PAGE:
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Iowa sheriffs preparing for wave of gun permit renewals

Iowa sheriffs preparing for wave of gun permit renewals

DUBUQUE (AP) — Nearly five years after Iowa residents flocked to sheriff’s offices in a rush to obtain firearm permits, sheriffs are bracing for a wave of renewals.

The initial spike in 2011 came after the Iowa Legislature changed the state’s permitting law from “may issue” to “shall issue,” giving law enforcement less discretion over who can receive a permit, according to the Dubuque Telegraph Herald.

The number of permits issued in Iowa skyrocketed after the change was made, from roughly 39,000 non-professional permits issued in 2010 to more than 101,000 in 2011. The number of permits issued has remained high ever since, but nowhere near the number issued in 2011. Five-year renewals will begin in January.

The only legal disqualifications from obtaining a permit is if a person is a felon, younger than 21 years old, has a drug or alcohol addiction or has a misdemeanor assault conviction. A person deemed likely to use a weapon to endanger others also can be disqualified, though there needs to be documented evidence to back that claim.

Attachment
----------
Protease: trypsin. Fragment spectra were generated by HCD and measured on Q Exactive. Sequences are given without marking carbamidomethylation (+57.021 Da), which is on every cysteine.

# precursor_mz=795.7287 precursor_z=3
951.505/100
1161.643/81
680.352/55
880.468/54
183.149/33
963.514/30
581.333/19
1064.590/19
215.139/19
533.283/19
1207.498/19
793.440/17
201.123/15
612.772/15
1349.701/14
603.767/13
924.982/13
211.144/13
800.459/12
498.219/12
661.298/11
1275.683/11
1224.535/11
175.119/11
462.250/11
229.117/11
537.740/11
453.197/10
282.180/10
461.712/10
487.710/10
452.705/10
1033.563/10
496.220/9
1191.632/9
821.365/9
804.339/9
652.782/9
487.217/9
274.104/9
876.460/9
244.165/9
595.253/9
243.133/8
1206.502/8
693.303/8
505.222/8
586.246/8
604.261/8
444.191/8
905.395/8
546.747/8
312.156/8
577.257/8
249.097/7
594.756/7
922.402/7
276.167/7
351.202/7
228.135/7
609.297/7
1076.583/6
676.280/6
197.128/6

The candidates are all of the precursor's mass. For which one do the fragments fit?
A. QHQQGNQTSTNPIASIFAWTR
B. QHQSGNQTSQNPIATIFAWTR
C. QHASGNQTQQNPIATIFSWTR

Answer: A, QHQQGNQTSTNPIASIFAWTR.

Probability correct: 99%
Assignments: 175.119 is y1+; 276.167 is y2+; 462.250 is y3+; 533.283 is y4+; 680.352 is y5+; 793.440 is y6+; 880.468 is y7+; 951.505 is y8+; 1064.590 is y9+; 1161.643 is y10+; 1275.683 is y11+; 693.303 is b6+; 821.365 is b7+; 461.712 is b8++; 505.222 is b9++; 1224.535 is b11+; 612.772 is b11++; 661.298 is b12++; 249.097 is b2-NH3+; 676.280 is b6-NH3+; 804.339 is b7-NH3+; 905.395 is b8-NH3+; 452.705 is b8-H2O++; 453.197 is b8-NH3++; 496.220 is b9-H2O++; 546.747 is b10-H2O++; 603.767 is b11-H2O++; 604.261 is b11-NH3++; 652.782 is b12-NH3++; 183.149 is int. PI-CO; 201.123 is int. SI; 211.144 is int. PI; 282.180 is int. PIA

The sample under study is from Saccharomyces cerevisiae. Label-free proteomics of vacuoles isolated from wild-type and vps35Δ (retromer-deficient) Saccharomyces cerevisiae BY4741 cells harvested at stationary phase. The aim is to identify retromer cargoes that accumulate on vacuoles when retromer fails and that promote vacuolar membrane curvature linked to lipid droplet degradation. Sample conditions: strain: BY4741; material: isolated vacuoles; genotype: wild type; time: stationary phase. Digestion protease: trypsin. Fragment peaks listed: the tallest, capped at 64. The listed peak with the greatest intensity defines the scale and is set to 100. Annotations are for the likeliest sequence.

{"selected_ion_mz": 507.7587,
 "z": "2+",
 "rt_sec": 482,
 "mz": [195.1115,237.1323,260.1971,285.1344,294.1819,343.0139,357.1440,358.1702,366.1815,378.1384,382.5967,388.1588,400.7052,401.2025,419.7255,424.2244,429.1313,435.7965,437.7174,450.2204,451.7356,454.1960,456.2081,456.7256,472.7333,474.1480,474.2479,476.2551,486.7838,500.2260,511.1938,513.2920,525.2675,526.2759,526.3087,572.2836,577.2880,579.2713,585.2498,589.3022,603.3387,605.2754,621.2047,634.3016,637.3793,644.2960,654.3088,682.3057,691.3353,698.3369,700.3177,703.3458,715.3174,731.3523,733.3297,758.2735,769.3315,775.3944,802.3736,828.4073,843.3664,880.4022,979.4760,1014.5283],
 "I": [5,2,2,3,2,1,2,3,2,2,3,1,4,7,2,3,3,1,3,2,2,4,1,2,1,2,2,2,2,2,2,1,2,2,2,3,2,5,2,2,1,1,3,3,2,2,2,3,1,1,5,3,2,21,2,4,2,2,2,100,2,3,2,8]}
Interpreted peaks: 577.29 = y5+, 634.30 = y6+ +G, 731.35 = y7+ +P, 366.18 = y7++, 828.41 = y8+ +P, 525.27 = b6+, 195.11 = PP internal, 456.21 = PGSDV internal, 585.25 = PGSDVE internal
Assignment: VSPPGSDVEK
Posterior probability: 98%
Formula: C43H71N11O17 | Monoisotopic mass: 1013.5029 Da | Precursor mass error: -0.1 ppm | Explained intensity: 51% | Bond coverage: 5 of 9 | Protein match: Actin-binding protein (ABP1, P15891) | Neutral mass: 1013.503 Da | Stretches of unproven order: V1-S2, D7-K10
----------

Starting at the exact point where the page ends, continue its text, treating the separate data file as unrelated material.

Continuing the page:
Permits also are invalid if a person is intoxicated.

Dubuque County Sheriff Don Vrotsos said there is no way of knowing if the county is more or less safe because of the law change, but that he thinks changes should be made to the law.

“The more guns that are out on the streets, that could be some type of an issue down the road,” he said. “Have we had any issues at this time? Not that I’m aware of. That doesn’t mean it could not happen.”

Jeff Udelhofen, the owner of Tri-State Outdoors, a Dubuque gun store, said the 2011 law change has allowed more people to become educated about firearms, as a safety course is a required component for most applicants.

Udelhofen said the “million dollar question” is figuring out how to keep guns away from the mentally ill.

“It’s a tough question to try to figure that out, who’s going to get to that point where they snap and what means they’re going to use to carry that out,” Udelhofen said. “I know, myself, they can background check me to death to make sure I’m clean, and I think most people who don’t have anything to hide don’t mind more stringent background checks.”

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